This commission had clear guidelines: Had to be about 5 minutes, and composed as a prelude to prepare the hearts of the congregation for the Pentecost Service coinciding with Confirmation Sunday.

I have a recording of a later performance with Dr. Reese at All Souls Cathedral if anyone interested in commissioning me to compose for pipe organ, would like to hear it. 

4th work for pipe organ is for solo pipe organ,  Meditation, 2013.
I composed this work for my dear friend Gideon Meir as a gift for his 50th birthday, which he received for his 51st birthday and premiered in Paris, on my 50th birthday! HA
I worked on this piece for YEARS. He received the umpteenth revision. Only the best for Gidi. I liberated my most demanding self for this. I allowed myself a lot of pressure and maintaining high standards. I agonized over all the details and in the end, I am very happy with this work. I may orchestrate it someday.

This work is designed to take the organist and listeners on a journey through darkness into light. (Unlike my Lamentations which is all dark!) I composed this work just as much for my own medicine as for my friend as a gift. I wanted him to experience the musical medicine too.  I was careful about balance of growing sustained clusters and rhythmic effervescent movement. I hope Gideon will perform it again in the future. It was so important and helpful for us to reconnect in person as people and as musicians working on this work and the 5th work with pipe organ.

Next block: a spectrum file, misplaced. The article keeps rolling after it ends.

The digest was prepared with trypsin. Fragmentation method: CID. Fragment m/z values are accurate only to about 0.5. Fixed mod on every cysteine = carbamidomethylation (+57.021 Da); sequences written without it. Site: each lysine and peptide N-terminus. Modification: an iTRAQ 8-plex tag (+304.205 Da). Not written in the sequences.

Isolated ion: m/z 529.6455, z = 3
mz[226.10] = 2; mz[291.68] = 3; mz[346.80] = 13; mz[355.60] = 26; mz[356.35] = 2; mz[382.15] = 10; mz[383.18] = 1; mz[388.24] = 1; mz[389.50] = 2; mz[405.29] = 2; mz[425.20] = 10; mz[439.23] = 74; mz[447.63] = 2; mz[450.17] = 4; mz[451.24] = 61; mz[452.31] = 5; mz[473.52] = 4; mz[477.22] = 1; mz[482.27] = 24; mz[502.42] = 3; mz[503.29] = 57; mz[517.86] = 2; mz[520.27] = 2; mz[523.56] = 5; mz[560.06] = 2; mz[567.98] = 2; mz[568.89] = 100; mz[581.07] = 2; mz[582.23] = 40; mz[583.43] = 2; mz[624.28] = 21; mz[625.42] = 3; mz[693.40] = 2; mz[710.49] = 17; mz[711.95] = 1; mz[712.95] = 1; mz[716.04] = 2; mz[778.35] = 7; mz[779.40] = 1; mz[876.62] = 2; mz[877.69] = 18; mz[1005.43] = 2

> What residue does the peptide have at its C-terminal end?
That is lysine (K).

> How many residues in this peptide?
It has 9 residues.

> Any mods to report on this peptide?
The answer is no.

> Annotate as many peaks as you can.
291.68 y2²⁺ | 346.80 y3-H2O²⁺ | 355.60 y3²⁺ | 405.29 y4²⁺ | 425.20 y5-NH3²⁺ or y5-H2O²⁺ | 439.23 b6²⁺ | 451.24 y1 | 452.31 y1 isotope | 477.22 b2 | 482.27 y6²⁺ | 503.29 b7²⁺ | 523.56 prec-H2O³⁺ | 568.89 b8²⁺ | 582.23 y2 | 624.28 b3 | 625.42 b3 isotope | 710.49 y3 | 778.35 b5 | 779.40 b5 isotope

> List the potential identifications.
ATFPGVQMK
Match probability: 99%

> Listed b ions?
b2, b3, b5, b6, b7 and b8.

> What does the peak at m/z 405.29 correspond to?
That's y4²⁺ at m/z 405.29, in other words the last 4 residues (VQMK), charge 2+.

Personally, I think that Meditations for pipe organ is by far my strongest work so far to date. The one professional musician who knows my body of musical work best said that she thinks my musical voice is best suited for the pipe organ. I think it's best for pipe organ and oboe together and I suspect, pipe organ, oboe and choir together.

The last and 5th work I've composed, so far, for pipe organ is for oboe and pipe organ:
A Pearl in Wine, 2015. This work is in honor and memory of Lois Wann. Gideon Meir and I premiered the 3rd movement of this work on March 7, 2015 in Paris, France together.  A gentle movement in 3/4 meter. I finished some movements in 2014, a couple in 2015 and we needed more time to get it performance ready to perform it all. Hopefully down the road, Gidi and I will reunite again and perform the whole thing. I feel the need to perform the entire work before deciding what to do with it after that. Scrap it, revise it, orchestrate, publish it .....? For now, it's shelved and in the future, I will read it and listen to it with fresh ears. I had worked on the piece on and off for several years. I'd work on it then get interrupted with another work, return to the piece much later in a new and stronger place as a composer and start over again! This happened a few times. HA. Since it's in honor of Lois Wann, again, I allowed my standards to be high and to be demanding with myself.

I've learned that's how I prefer to be, very slow and demanding with high standards - but focused on the piece, not letting it get shelved and interrupted repeatedly.

Thank you for your interest. To the muse!